LOS ANGELES (CBSLA.com) — Solitary confinement opponents have filed a lawsuit hoping to get state officials to release thousands of documents about the use of "isolated segregation" in California prisons.
KNX 1070's Claudia Peschiutta reports activists with California Families Against Solitary Confinement (CFASC) are suing the state's top corrections official for allegedly refusing to publicly disclose data regarding solitary confinement rules, policies, and practices.
Families Sue Calif. Prison Officials To Release Info On Solitary Confinement
The lawsuit against Jeffrey Beard, Secretary of the California Department of Corrections and Rehabilitation (CDCR), takes aim at the use of what are officially known as Security Housing Units (SHU), "a policy which subjects thousands, probably 11,000 prisoners a year to cruel, degrading treatment," according to attorney Peter Shea.
The lawsuit claims that CDCR is violating the California Public Records Act and calls for the release of thousands of documents with information about prisoners in isolated segregation and policies and procedures dealing with those inmates.
Starting last July, more than 30,000 inmates in California prisons refused meals in a hunger strike aimed at calling attention to the use of solitary confinement. As a result of the strike, 100 prisoners were released from solitary confinement and 500 more moved closer to being transferred out of SHU, according to CFASC.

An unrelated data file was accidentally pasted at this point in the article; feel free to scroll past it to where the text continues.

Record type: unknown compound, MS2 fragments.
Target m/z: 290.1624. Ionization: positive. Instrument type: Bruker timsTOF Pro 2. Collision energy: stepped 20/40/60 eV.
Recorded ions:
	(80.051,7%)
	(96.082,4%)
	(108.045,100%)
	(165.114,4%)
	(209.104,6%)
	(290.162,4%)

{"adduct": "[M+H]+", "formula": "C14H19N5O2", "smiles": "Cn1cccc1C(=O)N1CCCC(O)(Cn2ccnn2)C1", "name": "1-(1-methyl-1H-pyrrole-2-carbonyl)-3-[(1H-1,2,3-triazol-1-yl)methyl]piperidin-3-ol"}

Lawmakers in Sacramento also began a series of hearings in February on problems related to the practice of solitary confinement in response to the hunger strike.
Gloria Ferrias, who says her brother Marco has been in solitary confinement for four years, said supporters of prison reform need to continue pressing for answers from the state.
"It hurts, but you have to stay positive or else the system is gonna bring us down and break us," Ferrias said. "Like their breaking them inside, they're breaking us outside."
CDCR spokesperson Terri Thornton would not comment on the lawsuit until the agency received it, but she did deny the practice of "isolated segregation" in state facilities.
"The California Department of Corrections and Rehabilitation does not have any housing unit that it considers 'solitary confinement'," said Thornton.
CDCR officials are in the process of reviewing cases of inmates who received indeterminate placements, according to Peschiutta.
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